Sears is dying. The store where my mom took me to buy a dress for my first middle school dance. The store where I used to get left in the record album aisle while my mom tried on clothes. (Yes, department stores once had an entire aisle of actual record albums!) What was once one of our country’s brick and mortar retail pillars probably won’t survive to the turn of the next decade, if it lasts that long. The company has $4.2 billion in debt and has been losing ground over the years to Target and Walmart. The mistakes that the once-great company made go back a long way.
First, in the early 1980s, Sears’s parent company, Sears, Roebuck & Co., expanded aggressively into financial and real estate services market. They purchased Dean Witter Reynolds securities firm and Coldwell Banker. These didn’t have anything to do with Sears’s “core” operations. And, when their back was turned, so to speak, by being involved with these divergent markets, Target and Walmart started invading their space.
After that, they broke up their business into separate units. This was in the mid-2000s. By the time they did this, their company was already financially hurting. The separate units managed Sears’s well-known brands such as Diehard and Craftsman. One of the problems with this was that the managers they picked were said to have little retail experience. And this archived news story from the time supports the view in hindsight that it was a mistake. ABC News quotes an analyst who says, “I think it’s risky.” The article says, “Analysts say the changes contemplated by [chairman Edward] Lampert — who acquired Kmart in 2003 and Sears, Roebuck and Co. in 2005 — run against prevailing trends where retailers try to craft a single, cohesive business image. “He’s looking to turn it around by using a different approach,” said retail consultant Walter Loeb. “I think it’s risky.”
Also in 2005, Kmart bought Sears. But both were failing. The merger left them with twice as many under-performing stores. Once the company had lost so much money that it was consistently losing ground, it began selling off its assets to manage its cash flow. Over the last 10 years its sold off its brands like Lands End. It’s closed stores that were’t performing well. Over the last few more recent years, it’s continued to lose so much money that Sears is selling off its profitable stores. Sears now plans to sell its profitable stores and then lease them back.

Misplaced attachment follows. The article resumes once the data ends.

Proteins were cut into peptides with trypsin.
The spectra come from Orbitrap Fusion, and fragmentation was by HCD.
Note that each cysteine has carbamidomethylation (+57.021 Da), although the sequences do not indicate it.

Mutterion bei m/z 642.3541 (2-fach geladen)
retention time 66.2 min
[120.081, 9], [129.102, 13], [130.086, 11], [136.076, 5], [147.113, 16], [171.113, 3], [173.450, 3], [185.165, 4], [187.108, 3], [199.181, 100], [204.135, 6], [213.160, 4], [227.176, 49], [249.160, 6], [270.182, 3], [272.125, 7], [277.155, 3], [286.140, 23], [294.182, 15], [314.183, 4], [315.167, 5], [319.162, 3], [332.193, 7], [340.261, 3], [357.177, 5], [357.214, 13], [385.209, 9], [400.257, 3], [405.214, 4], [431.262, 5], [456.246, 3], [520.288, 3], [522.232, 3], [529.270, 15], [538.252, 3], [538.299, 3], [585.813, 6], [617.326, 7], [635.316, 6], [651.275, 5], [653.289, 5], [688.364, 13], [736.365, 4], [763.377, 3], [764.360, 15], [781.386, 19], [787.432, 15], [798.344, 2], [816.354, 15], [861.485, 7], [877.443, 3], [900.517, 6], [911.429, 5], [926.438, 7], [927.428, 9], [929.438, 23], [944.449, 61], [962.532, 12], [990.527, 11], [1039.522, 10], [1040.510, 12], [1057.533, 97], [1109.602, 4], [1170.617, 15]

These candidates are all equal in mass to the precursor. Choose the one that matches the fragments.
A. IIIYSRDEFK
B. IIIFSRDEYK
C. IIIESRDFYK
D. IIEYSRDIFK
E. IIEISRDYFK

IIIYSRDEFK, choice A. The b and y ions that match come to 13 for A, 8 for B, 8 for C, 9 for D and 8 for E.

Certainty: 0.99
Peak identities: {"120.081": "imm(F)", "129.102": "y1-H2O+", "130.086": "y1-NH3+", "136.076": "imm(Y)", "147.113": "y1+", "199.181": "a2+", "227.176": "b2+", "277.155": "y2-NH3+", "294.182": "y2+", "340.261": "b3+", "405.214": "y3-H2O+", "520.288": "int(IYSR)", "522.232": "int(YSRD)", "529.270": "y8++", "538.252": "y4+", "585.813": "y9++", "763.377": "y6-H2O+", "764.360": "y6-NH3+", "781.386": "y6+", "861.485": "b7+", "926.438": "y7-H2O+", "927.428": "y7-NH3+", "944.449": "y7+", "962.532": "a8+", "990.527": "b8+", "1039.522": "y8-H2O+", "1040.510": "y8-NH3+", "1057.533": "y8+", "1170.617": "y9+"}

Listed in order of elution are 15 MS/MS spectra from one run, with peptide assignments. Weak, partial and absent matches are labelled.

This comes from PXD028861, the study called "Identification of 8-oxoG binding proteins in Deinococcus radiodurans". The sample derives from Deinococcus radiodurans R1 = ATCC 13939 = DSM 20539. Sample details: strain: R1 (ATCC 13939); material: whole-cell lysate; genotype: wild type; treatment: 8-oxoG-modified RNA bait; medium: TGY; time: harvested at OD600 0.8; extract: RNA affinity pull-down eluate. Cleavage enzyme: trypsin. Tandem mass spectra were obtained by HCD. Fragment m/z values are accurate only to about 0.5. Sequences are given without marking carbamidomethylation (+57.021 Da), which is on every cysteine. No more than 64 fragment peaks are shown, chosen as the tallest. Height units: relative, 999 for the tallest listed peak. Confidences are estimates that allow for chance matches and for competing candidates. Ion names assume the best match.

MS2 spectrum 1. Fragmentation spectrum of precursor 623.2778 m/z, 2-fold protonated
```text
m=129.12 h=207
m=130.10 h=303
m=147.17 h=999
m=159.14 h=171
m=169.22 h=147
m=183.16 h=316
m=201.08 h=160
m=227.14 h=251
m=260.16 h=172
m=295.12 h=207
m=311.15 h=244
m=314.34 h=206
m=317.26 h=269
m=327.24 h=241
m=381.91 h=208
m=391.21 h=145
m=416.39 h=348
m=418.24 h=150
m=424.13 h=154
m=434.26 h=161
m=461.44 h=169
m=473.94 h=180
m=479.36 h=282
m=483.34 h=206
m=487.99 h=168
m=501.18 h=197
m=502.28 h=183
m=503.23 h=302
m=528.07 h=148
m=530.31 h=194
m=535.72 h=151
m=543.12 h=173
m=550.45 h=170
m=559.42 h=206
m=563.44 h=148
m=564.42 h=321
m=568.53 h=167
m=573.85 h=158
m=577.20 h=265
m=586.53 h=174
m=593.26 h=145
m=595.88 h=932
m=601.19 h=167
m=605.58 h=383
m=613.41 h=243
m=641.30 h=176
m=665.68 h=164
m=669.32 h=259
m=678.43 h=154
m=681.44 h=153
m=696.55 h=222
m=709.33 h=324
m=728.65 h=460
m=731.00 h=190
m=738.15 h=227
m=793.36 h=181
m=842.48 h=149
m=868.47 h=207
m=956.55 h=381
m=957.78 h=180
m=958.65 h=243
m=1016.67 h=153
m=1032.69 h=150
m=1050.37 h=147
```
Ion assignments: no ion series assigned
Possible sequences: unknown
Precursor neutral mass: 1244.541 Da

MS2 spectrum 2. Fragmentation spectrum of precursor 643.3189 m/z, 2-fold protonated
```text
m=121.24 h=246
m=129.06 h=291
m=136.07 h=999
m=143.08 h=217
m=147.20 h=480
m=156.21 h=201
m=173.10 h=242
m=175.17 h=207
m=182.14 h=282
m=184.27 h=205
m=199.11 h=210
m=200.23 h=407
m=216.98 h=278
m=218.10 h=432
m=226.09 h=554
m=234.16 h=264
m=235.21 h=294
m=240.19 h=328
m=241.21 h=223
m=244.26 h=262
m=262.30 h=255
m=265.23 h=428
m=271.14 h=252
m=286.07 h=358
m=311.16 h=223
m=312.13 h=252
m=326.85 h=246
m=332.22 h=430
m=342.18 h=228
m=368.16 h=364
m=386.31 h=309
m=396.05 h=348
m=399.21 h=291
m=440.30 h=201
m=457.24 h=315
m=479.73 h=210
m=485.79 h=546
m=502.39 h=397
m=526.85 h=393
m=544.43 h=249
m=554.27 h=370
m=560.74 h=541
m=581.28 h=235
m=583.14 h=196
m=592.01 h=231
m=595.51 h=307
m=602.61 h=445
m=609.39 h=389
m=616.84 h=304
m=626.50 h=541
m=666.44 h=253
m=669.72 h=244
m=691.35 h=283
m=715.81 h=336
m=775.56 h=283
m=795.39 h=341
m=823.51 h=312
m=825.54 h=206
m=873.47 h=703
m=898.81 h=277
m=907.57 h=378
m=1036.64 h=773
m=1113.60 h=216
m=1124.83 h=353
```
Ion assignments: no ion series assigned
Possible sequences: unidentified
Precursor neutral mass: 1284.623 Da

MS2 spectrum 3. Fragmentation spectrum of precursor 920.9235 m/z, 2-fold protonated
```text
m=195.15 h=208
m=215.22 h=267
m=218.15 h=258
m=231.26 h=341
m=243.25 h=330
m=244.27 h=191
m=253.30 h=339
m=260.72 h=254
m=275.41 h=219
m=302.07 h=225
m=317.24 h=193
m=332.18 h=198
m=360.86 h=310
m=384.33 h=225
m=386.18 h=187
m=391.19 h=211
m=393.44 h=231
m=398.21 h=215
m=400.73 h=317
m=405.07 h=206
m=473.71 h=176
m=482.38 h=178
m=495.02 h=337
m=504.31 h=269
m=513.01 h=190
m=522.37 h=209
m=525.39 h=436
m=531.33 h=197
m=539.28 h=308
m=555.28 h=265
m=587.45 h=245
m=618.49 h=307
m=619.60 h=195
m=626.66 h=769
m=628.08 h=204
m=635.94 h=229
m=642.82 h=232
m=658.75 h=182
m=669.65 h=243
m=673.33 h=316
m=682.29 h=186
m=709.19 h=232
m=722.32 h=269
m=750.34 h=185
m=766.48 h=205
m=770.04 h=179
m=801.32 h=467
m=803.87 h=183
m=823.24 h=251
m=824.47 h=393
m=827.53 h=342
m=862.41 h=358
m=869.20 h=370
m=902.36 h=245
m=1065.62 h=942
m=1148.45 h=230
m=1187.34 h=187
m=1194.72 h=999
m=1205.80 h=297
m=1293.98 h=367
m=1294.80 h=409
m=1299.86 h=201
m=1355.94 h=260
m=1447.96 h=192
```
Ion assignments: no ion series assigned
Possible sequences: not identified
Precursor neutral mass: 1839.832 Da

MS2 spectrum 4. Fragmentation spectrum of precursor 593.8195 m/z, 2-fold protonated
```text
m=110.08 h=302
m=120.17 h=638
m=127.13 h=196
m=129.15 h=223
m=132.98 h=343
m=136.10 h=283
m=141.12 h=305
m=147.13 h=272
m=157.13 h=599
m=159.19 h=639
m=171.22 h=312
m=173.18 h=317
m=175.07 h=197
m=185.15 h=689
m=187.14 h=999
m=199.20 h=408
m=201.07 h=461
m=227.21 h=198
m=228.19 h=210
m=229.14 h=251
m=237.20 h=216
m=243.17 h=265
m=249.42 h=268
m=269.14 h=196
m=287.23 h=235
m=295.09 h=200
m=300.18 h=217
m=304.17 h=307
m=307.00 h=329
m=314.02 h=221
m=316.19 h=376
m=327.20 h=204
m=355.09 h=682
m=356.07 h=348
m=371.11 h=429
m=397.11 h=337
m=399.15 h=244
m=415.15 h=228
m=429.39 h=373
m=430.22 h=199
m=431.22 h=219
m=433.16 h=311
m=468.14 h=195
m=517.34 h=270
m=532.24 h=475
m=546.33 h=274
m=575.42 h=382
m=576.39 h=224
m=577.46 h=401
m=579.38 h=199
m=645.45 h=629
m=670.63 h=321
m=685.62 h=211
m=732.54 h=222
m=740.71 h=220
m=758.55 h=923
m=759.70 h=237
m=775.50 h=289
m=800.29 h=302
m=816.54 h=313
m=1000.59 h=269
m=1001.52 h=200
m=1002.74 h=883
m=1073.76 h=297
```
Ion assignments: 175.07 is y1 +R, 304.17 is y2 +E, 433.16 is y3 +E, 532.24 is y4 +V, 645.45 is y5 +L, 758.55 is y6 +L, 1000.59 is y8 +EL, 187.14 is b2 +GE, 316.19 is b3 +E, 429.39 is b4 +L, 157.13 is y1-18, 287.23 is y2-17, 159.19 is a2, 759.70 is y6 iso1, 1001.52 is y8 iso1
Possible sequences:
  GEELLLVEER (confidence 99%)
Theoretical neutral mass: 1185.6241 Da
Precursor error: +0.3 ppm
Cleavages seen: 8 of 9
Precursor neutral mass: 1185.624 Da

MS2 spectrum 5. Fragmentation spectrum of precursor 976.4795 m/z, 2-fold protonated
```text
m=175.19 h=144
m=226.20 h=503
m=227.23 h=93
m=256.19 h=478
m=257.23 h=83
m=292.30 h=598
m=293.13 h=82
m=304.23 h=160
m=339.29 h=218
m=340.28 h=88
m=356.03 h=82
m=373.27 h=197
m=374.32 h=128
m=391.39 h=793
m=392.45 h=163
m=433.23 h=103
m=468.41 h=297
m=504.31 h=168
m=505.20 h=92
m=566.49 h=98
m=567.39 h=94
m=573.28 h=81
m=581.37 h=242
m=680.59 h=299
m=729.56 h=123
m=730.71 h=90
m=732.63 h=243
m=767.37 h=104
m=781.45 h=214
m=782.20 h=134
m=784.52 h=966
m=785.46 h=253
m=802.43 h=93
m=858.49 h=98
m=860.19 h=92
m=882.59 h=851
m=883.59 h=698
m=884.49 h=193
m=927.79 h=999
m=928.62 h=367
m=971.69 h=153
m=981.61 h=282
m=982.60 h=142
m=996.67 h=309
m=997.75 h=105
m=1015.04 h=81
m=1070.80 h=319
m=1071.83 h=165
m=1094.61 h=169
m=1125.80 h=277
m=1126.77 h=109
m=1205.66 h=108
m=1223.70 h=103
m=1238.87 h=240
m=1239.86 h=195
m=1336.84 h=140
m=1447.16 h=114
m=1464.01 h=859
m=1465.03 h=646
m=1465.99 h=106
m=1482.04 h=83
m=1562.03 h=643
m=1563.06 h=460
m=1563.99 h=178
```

All along as these things were going on, Sears customers have complained that the products they’re selling don’t seem high-quality. There’s no sense of Sears as a “department store” anymore, with brands that the customers knows and trusts.
All along the way, Sears’s actions seem to point to a company that was too busy protecting itself or denying that the marketplace had changed. It reacted, rather than adapted. There are lessons here for businesses of any size.
Lessons For Businesses From Sears Inevitable Downfall
For one, know your competitors. Walmart grew aggressively and their selling proposition was based on price cuts followed by the ability to buy your grocery’s for the night’s dinner at the same store where you’re buying your tank tops and your barbecue grill. As cool as Sears was to have all kinds of different departments, you couldn’t buy a tomato at Sears. Once customers got a taste of that convenience, they didn’t want to go back.
Secondly, be true to yourself. If you’re retail, do retail. And do it good. With options, customizations, good customer service, good business hours. Put in a kiosk where people can comparison shop. Then when they do, let them see enough to know that they really do want to buy it from you after all. Hire managers who know what they’re doing. Don’t keep employees around who waste time and don’t treat your customers with respect.
Thirdly, watch your cash flow. Once you get into trouble it can be hard to turn it around.
And finally, never stop evolving. Your customer behavior changes. Yours should too.